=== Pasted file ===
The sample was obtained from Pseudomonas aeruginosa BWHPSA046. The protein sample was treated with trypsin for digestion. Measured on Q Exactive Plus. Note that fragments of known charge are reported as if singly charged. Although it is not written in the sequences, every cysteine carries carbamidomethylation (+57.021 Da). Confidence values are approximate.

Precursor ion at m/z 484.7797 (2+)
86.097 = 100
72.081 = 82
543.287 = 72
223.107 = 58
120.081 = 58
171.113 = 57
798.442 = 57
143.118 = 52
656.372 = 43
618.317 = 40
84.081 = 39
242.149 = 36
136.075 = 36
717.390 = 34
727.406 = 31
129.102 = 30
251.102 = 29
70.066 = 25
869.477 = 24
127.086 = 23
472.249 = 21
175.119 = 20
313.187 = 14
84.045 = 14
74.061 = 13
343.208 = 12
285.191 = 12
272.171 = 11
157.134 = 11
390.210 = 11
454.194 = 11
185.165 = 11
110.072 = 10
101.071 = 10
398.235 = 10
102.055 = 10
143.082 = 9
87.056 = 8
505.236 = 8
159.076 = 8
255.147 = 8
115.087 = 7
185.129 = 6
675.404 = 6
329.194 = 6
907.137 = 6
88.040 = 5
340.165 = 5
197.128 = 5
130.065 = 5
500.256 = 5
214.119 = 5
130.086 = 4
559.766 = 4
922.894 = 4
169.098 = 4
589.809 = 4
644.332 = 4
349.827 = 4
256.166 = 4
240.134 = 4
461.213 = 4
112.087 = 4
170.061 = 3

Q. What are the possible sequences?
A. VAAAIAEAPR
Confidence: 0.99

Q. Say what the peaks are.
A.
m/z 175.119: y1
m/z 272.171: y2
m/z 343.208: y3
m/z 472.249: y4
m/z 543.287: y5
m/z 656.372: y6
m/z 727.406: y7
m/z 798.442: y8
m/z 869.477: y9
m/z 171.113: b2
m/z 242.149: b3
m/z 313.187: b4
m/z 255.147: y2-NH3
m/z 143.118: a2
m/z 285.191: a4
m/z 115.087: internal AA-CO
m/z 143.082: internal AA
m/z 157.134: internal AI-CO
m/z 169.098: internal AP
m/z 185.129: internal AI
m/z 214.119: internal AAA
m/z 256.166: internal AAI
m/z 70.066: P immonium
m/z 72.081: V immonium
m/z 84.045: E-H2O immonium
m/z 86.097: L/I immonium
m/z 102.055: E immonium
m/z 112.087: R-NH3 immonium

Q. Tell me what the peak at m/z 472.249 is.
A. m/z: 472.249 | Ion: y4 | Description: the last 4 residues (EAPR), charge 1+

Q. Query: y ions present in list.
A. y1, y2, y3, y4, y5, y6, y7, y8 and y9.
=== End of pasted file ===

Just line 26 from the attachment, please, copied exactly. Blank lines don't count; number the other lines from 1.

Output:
84.045 = 14